Title: A String of Paper Suns
Author: Bridget Siljander
“This was not the life I had imagined for my beautiful daughter, but I would fight for her. My car was a big junker, but I would upgrade it, and move out into my own apartment, and go back to college, and keep going as far as I could. I would get past all this and follow through on my promise to give her everything.”
A String of Paper Suns in an “experimental memoir” of the author’s life and her experiences growing up in a staunchly religious environment. Growing up so secluded and in such a strict environment meant that when she tries to integrate with normal society, she does so in an explosive and detrimental way. Bridget Siljander’s experience of the world outside of her parent’s community was so drastically different, that it hit her a little hard. She endures abuse from the people around her, and after falling pregnant and going into early labour, discovers that her daughter is disabled and has cerebral palsy. Determined to give her daughter a better life than she had, Bridget endeavours to find a greater life for them both.
I liked the honesty of Siljander’s writing; she leaves nothing to the imagination, and although some of it is quite difficult to read, it made the overall experience feel more truthful, and I imagine it helped her convey the story in a way she thought was best. The more graphic and abusive parts of the storyline made me feel sympathy for Bridget, which helped keep me engaged, because I was rooting for her success.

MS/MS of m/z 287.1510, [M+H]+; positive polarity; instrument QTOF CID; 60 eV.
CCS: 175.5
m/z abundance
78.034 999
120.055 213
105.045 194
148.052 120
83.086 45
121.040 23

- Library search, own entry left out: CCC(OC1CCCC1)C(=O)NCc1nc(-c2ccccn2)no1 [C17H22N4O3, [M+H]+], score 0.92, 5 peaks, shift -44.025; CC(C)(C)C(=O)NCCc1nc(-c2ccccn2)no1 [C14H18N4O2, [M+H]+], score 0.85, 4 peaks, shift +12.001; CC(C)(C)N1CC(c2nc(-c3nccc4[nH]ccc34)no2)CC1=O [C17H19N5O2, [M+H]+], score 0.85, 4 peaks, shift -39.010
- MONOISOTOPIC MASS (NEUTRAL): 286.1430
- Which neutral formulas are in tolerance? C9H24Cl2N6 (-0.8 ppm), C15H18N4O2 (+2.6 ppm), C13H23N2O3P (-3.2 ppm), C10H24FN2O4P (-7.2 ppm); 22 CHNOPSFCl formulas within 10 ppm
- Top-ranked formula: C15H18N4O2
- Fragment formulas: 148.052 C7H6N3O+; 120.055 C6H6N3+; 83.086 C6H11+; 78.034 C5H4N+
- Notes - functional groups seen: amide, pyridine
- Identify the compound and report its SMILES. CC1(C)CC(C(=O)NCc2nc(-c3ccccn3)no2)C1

The love between her and her daughter was evident, and even as a reader who is not a parent, it was evident how their bond was unbreakable. I also liked how the narrative skipped between the present day and her childhood growing up, until they eventually merged into the same person. I think this helped keep the narrative fast-paced, and it was interesting to see both points of view – especially after she had gained some perspective on her earlier actions.
I do think that the dialogue was a little jarring; although the book is about the author’s life, so obviously she can’t make up what people said, I doubt she would’ve had a word-for-word account of what everyone said at any given moment, so I assume she embellished some of it a little, and unfortunately that meant that some of it just didn’t sound authentic.
Overall, I really enjoyed how different this book was. The way that Siljander laid everything bare made the narrative all the more raw and emotive – throughout I really felt sympathy for her situation, and I found the whole thing very compelling. I do think it could do with some refining – especially regarding the dialogue – but all in all it was an enjoyable book. Plus, as a reader, luckily, I didn’t have many ways I could empathise with her, but I imagine, that for someone who could, this read would feel particularly comforting and important.